Running in a blizzard is not the most pleasant way to spend your Saturday. When you’re ten weeks out from your first fifty-mile race of the year though there really isn’t an option. You have to get the miles, work on your nutrition and figure out how to make adjustments to your body as the first signs of fatigue and pain begin to set in.
I know you started reading this and most likely you are saying, “No, actually you could stay inside and do a treadmill run.” And you’re probably correct unless of course you’re like me and you’re insane and love the outdoors.
As I ran through this blizzard there were two thoughts that kept me going. The first is quite normal and really what I want to talk to you about today. The second will give you insight as to what the crazy people who run long miles in strange weather really think about when they are out doing this activity.
Adversity is a normal part of life. We will all experience it, all really hate it and all not to want to ever have to go through it again. However, not experiencing adversity isn’t an option. I mean it would be nice to constantly have a perfect life where everything goes your way and the route you are running is full of blue skies, butterflies, and beautiful vistas as far as your eye can see.
That’s never going to happen though because blizzards happen. The bad part about running in a blizzard are the facts that it is freezing cold, the wind is constantly blowing in your face no matter what direction you’re running and the snow continues to pile up making each footstep heavier and heavier. And even worse? It won’t stop until you get your miles in or throw in the towel and go find a warm cup of coffee.
The part about running in a blizzard that you don’t really understand until you’re in it is that you can’t see your hand in front of your face. This can make for some interesting stumbles and as I ran this particular day my mind just kept going around to how much like life this really is. I mean I knew this blizzard was temporary, the next day was going to be bright and full of sunshine. I knew this was going to end and that the second day of my back to back long runs was going to be much more tolerable and possibly even fun because the sun would be shining. As I ran the thought of tomorrow helped but how do I get through the adversity I am currently in? How do I get to the other side?
Suddenly this weird verse from Isaiah hit me. Isaiah 30:20–21, ‘Although the Lord gives you the bread of adversity and the water of affliction, your teachers will be hidden no more; with your own eyes, you will see them. Whether you turn to the right or to the left, your ears will a voice behind you, saying, “This is the way; walk in it.”
Here are three things that we absolutely know to be true.
- Adversity is part of life. No matter what trail you’re running, there will be difficult parts and it will seem as if you have lost your way. You won’t be able to read the map correctly, the compass will spin north no matter which direction you are facing and if you’re fortunate that there are other people on the same trail they will zip by you as if you are invisible. Adversity will come upon you.
2. It doesn’t have to be permanent unless you allow it to be. Whatever adversity you are facing right now isn’t an insurmountable task. I remember when my first mentor was laying in a hospice room awaiting his triumphant entry into heaven. As I sat there just waiting for him to talk I watched a man who had overcome colon cancer, had lost his wife in an out of the blue heart attack but who had maintained his positive outlook on life and his gentle ways to make everybody around him feel important and valued every day I was privileged to be around him. I’ll never forget in one of the lucid moments we had together he turned to me and said, “Mike, all the adversity is about to go away. I’m about to have a new body and I’m about to spend eternity with my sweetheart and my Lord. But everything I’ve gone through on this earth has been worth it because I know I’ve made a difference.” When I lost Melvin I lost one of my heroes but I will never lose the things he taught me and the most important is that adversity always has an ending.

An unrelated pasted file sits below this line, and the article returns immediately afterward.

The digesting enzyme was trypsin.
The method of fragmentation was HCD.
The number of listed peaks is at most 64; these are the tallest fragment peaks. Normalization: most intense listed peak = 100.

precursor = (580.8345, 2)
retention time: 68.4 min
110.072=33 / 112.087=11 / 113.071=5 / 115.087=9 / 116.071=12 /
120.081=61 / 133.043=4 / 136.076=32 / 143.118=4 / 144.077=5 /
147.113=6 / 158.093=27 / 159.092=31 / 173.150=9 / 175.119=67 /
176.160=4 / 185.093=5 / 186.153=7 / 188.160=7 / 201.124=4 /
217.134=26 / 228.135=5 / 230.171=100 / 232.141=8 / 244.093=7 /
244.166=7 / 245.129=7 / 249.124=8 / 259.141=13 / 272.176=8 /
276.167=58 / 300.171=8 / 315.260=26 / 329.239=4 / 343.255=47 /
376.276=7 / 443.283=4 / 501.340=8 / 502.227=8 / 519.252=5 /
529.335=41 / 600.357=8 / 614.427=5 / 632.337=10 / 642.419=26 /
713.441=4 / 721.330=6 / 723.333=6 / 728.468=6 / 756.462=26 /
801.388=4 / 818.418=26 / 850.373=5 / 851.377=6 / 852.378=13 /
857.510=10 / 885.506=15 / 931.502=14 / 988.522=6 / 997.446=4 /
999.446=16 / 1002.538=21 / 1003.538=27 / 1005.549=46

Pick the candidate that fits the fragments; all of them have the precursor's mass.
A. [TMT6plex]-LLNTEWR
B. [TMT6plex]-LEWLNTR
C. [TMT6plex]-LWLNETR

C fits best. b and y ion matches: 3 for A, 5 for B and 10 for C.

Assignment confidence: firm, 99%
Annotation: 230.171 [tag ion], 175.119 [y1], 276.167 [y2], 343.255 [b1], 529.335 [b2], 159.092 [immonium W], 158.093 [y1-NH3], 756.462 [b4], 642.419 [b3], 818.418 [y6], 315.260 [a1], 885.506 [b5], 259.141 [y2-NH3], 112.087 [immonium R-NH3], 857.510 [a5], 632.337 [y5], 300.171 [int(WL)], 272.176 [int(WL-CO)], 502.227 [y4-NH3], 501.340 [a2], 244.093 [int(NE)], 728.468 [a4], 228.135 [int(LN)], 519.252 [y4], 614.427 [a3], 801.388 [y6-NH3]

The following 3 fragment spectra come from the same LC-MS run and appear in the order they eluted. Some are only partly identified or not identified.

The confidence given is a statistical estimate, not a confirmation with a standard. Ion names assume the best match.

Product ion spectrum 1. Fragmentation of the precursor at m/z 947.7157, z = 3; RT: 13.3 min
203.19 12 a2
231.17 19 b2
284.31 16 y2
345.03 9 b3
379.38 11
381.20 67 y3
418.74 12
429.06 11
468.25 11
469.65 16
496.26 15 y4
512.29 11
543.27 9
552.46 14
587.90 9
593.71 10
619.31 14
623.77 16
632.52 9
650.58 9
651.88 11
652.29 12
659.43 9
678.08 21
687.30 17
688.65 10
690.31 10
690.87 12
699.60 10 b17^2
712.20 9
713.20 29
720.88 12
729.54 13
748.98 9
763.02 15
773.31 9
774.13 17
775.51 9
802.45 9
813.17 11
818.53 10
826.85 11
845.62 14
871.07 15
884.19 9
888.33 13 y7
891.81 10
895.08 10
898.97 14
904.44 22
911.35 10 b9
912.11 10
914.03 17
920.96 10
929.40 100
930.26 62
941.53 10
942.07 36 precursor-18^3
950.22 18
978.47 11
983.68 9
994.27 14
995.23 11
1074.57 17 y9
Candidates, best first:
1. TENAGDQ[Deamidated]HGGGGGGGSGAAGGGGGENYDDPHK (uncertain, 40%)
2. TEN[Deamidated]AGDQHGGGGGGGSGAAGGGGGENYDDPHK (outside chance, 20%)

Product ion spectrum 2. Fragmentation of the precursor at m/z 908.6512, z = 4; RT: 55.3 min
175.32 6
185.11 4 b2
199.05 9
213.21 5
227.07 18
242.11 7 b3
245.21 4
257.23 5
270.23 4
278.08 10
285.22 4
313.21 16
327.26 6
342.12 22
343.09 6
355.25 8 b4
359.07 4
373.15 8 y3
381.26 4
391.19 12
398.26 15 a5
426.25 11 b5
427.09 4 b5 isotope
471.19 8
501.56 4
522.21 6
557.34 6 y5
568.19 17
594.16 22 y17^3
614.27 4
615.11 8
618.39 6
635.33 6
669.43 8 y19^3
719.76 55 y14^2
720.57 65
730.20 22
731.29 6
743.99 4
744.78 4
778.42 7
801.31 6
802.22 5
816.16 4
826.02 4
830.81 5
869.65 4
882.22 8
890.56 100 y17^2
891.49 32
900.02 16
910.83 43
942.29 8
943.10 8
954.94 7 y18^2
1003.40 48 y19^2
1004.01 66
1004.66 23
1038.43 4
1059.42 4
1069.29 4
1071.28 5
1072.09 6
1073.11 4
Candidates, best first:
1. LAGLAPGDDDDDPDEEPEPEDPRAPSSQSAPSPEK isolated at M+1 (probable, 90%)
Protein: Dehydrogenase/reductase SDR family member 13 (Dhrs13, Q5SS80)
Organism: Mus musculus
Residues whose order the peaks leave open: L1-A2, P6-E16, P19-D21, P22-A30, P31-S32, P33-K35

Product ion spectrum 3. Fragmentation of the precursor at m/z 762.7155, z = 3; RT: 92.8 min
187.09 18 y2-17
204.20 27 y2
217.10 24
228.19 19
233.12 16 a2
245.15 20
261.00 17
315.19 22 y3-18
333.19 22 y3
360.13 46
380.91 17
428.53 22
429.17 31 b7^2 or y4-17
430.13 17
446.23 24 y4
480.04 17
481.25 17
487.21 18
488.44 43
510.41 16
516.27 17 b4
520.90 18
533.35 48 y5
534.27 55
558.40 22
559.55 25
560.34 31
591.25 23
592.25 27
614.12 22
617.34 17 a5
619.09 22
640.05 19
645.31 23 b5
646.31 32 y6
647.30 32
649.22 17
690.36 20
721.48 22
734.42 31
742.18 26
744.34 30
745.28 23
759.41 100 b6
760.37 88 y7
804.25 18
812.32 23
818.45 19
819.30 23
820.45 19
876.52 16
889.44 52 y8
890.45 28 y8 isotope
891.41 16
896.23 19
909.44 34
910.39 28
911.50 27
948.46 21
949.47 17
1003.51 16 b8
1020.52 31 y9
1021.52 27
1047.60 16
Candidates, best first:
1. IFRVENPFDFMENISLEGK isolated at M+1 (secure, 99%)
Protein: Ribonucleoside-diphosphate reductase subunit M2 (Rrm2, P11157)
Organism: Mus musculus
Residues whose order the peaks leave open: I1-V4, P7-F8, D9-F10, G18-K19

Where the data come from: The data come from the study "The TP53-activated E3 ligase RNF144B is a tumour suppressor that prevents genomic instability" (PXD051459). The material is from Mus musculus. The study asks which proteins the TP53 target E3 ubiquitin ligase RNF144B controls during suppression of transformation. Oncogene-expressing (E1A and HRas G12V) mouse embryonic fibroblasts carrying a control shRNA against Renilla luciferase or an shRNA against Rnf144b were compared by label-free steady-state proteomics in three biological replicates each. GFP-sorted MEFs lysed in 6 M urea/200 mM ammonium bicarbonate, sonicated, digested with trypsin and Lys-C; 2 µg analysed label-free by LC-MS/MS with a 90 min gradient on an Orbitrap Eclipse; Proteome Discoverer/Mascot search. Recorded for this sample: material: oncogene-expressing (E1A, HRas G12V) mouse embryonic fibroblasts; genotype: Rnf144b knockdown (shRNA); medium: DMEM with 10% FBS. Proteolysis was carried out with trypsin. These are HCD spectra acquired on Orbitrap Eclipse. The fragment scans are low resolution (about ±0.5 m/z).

3. There is always a way out of the current adversity you’re in but you have to get outside of your selfish desires and self-importance in order to hear the soft whisper telling you the direction to turn. I love that whole “whether you turn to the right or to the left, your ears will hear a voice behind you” part of this verse. Maybe it has to do with the fact that when I am running in a group I don’t always hear the conversations going on unless I’m really close to the person because of hearing loss. I don’t need my hearing aids to hear the voice of my Savior because He is always right there and I can always hear the words, “This is the way; walk in it.”
Adversity isn’t fun and nobody on earth will ever be able to say they enjoy adversity, give me some more. However, just like the blizzard, there is always the next day and that day very well could be one of those blue sky running days where the sky stretches forever, the sun shines brightly upon you and all the birds are singing happy songs around you.
If you’ve made it this far you’re probably wondering what that second thought was that kept me going. Pretty simple and now you’ll know why I’m definitely not normal. As I ran along through the blizzard I kept thinking, “I’m going to have a rocking icicle beard when this run is over!!!!”
Being an ultra runner is an adventure in itself and I love getting out on the trails of life seeing what I can make my body to do. I know I am capable of far more than my mind can imagine and I am excited about what the future trails of this Living An Ultra Life will look like.
Visit Mike at MikeHornerUltra.com.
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